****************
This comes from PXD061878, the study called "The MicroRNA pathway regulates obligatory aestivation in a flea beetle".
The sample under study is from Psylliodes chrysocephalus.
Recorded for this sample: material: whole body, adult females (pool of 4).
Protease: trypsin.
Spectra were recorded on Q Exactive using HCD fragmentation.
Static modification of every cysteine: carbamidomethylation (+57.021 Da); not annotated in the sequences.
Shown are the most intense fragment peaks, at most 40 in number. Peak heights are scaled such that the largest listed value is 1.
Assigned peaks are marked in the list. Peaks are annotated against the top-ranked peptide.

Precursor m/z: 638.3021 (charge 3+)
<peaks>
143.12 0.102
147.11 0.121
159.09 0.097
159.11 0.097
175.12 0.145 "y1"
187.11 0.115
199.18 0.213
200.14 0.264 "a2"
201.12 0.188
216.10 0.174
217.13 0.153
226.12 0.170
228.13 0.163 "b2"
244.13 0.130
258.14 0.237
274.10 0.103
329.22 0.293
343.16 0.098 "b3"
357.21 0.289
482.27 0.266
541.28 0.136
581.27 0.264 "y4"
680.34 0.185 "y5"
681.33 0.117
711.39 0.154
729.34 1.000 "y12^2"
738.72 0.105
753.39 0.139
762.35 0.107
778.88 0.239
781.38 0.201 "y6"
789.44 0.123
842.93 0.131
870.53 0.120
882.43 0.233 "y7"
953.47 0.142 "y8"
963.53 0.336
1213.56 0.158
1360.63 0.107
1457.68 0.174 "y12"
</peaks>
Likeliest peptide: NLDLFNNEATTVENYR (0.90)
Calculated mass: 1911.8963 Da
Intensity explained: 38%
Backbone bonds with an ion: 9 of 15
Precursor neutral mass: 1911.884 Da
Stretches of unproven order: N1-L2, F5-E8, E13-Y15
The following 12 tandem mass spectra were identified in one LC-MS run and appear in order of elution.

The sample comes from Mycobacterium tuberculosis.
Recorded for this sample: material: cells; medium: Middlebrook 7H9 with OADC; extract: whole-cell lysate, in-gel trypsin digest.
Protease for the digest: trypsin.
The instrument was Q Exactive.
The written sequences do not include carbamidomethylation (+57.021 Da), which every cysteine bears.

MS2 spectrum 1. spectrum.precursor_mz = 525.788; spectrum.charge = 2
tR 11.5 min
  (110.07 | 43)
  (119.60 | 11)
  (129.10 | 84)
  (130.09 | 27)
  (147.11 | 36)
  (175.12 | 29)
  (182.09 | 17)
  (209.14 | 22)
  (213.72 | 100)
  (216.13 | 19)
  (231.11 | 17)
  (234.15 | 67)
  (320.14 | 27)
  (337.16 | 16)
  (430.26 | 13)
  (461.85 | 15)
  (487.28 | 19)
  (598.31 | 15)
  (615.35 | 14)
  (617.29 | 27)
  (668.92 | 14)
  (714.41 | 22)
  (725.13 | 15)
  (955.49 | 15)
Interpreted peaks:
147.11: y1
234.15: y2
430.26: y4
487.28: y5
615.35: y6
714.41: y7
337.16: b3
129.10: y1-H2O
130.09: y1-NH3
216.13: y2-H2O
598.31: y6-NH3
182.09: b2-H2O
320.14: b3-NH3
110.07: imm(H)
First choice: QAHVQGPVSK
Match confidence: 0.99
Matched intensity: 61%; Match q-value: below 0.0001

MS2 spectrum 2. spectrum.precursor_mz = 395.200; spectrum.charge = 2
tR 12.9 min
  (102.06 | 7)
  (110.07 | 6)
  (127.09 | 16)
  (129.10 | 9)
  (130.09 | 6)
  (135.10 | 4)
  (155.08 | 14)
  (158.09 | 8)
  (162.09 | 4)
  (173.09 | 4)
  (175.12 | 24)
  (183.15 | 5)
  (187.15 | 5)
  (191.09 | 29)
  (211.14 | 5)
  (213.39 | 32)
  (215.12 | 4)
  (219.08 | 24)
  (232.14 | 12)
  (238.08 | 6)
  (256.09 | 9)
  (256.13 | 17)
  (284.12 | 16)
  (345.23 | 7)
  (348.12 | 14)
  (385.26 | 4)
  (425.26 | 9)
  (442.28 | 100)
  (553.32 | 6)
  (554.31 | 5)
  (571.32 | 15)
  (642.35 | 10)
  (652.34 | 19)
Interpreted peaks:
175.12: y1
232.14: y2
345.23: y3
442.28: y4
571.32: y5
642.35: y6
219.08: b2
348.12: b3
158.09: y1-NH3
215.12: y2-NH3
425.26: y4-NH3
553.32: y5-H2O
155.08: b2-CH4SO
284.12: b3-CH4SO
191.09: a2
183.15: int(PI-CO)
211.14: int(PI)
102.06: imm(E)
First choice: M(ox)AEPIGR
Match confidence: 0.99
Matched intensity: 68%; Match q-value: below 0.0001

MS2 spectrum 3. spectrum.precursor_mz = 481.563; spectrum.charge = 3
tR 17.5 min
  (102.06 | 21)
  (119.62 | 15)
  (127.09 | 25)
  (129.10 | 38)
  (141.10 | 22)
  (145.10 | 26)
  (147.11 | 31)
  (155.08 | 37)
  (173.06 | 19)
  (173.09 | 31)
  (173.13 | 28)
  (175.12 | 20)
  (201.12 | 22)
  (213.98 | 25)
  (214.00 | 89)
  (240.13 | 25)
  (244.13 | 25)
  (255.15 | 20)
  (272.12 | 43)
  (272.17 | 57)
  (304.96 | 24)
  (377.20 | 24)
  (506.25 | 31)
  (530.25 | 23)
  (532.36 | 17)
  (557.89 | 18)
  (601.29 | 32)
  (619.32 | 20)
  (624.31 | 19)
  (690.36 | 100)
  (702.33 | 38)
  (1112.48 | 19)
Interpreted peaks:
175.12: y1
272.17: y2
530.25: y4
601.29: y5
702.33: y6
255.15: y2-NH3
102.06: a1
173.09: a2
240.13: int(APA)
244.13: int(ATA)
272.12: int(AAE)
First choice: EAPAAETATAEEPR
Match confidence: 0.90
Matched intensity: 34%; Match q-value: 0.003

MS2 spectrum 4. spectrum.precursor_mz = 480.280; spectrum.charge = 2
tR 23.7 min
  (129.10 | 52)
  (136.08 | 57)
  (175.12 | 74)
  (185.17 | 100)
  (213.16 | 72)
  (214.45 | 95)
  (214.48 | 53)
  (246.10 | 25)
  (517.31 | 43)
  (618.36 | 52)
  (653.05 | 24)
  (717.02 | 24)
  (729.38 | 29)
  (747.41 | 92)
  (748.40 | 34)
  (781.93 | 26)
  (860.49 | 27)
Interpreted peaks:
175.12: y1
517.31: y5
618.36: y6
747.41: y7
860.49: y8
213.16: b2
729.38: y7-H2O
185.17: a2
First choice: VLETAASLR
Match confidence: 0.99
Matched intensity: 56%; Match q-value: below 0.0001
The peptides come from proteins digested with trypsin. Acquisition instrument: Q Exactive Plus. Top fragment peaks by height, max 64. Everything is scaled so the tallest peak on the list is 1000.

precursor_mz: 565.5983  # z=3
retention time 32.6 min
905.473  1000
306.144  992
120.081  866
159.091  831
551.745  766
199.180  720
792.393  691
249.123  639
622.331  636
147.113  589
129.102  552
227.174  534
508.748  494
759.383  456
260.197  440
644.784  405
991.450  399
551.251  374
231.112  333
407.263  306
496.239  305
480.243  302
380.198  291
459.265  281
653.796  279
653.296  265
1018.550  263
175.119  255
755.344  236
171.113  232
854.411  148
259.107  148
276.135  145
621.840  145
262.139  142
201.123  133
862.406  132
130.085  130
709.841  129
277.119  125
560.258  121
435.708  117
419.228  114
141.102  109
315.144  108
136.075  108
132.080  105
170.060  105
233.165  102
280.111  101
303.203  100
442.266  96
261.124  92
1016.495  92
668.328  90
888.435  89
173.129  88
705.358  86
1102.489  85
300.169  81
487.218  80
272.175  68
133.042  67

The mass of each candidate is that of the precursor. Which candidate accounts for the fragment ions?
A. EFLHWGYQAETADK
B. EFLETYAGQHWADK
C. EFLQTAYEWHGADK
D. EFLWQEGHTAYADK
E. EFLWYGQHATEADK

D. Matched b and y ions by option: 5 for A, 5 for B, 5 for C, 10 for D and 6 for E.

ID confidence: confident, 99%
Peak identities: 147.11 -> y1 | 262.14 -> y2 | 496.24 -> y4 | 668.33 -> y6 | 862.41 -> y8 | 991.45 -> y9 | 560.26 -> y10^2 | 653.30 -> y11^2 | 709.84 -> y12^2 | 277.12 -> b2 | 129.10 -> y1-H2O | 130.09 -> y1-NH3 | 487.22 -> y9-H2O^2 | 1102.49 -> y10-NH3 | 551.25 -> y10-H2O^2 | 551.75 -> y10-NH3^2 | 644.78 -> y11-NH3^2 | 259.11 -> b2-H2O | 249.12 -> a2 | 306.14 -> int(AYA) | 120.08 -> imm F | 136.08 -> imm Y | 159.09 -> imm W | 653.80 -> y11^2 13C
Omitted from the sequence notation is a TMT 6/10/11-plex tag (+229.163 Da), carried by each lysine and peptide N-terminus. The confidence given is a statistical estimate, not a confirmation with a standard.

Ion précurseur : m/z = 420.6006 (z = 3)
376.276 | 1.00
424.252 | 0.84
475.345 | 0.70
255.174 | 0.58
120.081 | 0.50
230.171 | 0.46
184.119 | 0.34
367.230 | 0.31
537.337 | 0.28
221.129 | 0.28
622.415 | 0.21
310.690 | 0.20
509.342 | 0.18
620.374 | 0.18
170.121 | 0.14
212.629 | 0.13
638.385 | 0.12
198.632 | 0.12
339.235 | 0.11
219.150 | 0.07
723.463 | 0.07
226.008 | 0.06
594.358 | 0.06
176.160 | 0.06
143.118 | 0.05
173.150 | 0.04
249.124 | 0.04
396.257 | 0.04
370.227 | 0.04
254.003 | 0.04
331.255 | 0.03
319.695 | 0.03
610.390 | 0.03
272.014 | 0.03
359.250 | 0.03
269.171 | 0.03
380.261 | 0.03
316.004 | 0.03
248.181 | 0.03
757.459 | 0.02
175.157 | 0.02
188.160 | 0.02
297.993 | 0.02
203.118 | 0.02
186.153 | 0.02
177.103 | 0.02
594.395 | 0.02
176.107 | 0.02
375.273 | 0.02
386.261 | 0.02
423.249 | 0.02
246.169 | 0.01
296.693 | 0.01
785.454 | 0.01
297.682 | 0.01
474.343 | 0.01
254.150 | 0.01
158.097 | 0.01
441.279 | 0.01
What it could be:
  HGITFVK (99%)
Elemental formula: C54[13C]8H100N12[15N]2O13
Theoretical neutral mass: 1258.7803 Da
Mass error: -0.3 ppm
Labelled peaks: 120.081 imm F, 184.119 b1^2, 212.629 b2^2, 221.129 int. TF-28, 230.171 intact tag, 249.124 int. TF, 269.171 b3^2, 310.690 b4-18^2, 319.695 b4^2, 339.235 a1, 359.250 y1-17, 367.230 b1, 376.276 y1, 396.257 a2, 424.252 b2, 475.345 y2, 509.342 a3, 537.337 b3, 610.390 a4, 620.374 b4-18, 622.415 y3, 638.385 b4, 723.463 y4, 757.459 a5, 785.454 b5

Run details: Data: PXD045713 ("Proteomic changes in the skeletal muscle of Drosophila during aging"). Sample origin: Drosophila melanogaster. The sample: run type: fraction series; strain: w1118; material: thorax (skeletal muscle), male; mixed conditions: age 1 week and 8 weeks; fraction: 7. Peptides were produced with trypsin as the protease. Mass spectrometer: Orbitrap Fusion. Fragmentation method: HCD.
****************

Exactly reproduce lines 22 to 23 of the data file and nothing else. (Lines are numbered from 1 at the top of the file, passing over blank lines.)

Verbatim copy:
226.12 0.170
228.13 0.163 "b2"